Open Journal of Orthopedics

Volume 6, Issue 8 (August 2016)

ISSN Print: 2164-3008   ISSN Online: 2164-3016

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Intramedullary Nailing of Type I and Type II Open Leg Fractures after 6 Hours at Yopougon Teaching Hospital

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DOI: 10.4236/ojo.2016.68030    1,409 Downloads   1,936 Views  Citations


Emergency debridement has long been the standard of care for open fractures of the tibia as infection is an important complication. In developing countries, patients are admitted to teaching hospitals 6 to 24 hours after their initial trauma. We sought to evaluate outcomes of nailing and correlations between the risk of infection and the delay in surgery. Materials and methods: Medical files of 48 men and 15 women with a combined total of 63 open fractures of the leg during a 12-year period were reviewed. The mean age was 29 years. Thirty-four type I and 29 type II open fractures according to the classification of Cauchoix and Duparc were treated with Küntscher nail after excision/debridement. Preoperative CRP was performed in 27 patients and in 22 cases it was positive. Twenty-six fractures were treated within a period of 6 to 24 hours, and a further 37 was operated on beyond 24 hours. The average waiting time before surgery was 2 days. Results: The infection was present in 11 patients (17.5%). We failed to establish any correlation between the time of treatment and the occurrence of infection for both type I and type II fractures treated during the same intervals with p = 0.244 (p > 0.05). But we established a correlation between the type of open fracture and the occurrence of infection with p = 0.01 (p < 0.05). There were 10 cases of infection among 22 cases of positive preoperative CRP. We couldn’t find a correlation between the positive value of the preoperative CRP and the occurrence of infection. Seven cases of infection were treated with appropriate antibiotherapy and early revision surgery. Four others cases complicated to bone infection (n = 2) and septic nonunion (n = 2). The average time of hospitalization was 22 days. The average time for fracture healing was 7 months. Conclusion: The rule of six hours is hardly applicable in our contexts. Our study showed no correlation between the preoperative period and the occurrence of infection.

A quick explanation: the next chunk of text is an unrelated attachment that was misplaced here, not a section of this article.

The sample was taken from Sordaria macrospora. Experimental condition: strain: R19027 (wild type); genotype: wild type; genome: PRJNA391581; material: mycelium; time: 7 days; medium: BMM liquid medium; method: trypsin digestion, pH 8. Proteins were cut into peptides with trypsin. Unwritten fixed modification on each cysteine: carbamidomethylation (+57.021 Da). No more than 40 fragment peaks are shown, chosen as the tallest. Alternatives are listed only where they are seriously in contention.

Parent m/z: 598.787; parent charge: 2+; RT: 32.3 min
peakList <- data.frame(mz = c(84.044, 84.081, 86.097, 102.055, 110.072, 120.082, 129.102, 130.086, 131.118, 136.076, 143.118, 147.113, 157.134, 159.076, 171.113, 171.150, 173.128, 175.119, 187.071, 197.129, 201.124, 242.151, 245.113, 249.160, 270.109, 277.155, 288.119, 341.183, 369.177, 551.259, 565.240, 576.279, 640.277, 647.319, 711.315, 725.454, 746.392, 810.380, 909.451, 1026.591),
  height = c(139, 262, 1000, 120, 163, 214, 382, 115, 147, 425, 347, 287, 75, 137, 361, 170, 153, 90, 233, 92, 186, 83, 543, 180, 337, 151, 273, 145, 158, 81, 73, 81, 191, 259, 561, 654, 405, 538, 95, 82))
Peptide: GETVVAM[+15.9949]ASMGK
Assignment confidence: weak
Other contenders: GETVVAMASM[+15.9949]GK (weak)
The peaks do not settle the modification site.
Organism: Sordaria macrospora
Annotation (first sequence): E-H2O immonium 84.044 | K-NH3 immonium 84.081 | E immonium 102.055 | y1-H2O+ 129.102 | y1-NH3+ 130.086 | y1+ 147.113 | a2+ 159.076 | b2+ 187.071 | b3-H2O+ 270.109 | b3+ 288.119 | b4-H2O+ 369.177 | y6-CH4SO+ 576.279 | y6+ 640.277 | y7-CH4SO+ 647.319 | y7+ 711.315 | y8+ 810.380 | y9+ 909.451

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Alidou, T. , Slim, M. , Niaoré, S. , Christelle, M. , Daouda, S. , Rebecca, B. , Baptiste, S. , Insa, B. and Yves, L. (2016) Intramedullary Nailing of Type I and Type II Open Leg Fractures after 6 Hours at Yopougon Teaching Hospital. Open Journal of Orthopedics, 6, 227-233. doi: 10.4236/ojo.2016.68030.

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